UN Security Council Concerned with Taliban and Al Qaeda Resurgence in Afghanistan

by mcardinal

Justin Bullock, FISM News


FISM News previously reported on the growing concern by US military leaders regarding the total withdrawal from Afghanistan set to be completed on September 11, 2021. Now, those same concerns are being expressed to the UN Security Council in a 41 page letter from the Council’s advisory committee, the Analytical Support and Sanctions Monitoring Team. The letter constitutes a report from the UN’s advisory committee that parallels the same concerns expressed by American military leaders to President Biden.

The letter indicates that both the Taliban and Al Qaeda retain a presence in Afghanistan especially in regions around the Afghani and Pakistani border. It expresses concerns that the activity by both the Taliban and Al Qaeda is very “unpredictable” as American and UN forces withdraw from Afghanistan and that it is likely that the Taliban and Al Qaeda will engage in further violence once foreign forces are out of the country. Specifically the letter says,

The Taliban’s messaging remains uncompromising, and it shows no sign of
reducing the level of violence in Afghanistan to facilitate peace negotiations with the
Government of Afghanistan and other Afghan stakeholders. The Taliban’s intent
appears to be to continue to strengthen its military position as leverage. It believes that
it can achieve almost all of its objectives by negotiation or, if necessary, by force. It is
reported to be responsible for the great majority of targeted assassinations that have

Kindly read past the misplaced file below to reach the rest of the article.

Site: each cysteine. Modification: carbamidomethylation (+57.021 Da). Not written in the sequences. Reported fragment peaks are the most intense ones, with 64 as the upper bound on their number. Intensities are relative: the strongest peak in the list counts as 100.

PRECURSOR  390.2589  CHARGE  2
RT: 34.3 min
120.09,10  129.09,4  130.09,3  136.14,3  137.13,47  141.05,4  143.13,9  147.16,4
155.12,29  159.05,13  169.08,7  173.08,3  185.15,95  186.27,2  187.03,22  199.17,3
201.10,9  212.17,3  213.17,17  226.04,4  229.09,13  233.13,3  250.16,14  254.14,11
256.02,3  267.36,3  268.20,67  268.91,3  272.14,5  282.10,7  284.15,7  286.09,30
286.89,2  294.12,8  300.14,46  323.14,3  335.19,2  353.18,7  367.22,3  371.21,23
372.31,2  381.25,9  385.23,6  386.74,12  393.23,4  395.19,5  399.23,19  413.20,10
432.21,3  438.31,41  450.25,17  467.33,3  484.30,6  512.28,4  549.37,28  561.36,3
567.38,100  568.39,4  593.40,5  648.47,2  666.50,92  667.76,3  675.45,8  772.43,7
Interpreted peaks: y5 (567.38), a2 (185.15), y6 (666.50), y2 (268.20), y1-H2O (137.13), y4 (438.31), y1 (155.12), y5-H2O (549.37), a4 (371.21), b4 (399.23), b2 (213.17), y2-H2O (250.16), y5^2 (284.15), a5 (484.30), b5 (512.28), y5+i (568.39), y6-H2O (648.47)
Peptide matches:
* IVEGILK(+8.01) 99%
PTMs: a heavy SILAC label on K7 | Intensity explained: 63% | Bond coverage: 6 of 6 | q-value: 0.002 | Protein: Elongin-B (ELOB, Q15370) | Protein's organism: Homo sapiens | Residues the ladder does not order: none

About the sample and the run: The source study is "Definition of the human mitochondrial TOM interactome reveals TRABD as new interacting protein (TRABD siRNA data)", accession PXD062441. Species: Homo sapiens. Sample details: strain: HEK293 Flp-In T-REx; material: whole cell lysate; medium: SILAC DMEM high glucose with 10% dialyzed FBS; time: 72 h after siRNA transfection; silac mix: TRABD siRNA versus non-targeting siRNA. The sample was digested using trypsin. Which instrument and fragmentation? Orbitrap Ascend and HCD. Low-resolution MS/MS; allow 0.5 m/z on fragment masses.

become a feature of the violence in Afghanistan and that appear to be undertaken with
the objective of weakening the capacity of the Government and intimidating civil

Another concern has to do with the drug trade both in and coming out of Afghanistan. Afghanistan is historically infamous for producing a large amount of drugs originating from the native poppies throughout the country. These drugs sold internationally provide the Taliban in particular with the majority of its annual income. The letter indicates that there is currently no plan to deal with the production and sale of drugs in Afghanistan once international forces leave. The advisory committee warns, “[i]t also has a destabilizing and corrupting effect within Afghanistan and contributes significantly to
the narcotics challenges facing the wider international community.”

While there is immense public support both internationally and especially in the United States, for the upcoming full withdrawal from Afghanistan, military experts are more hesitant. Whether or not these concerns will change anything is yet to be seen. In any case, it is important that an effective and secure solution to the war and occupation in Afghanistan is found.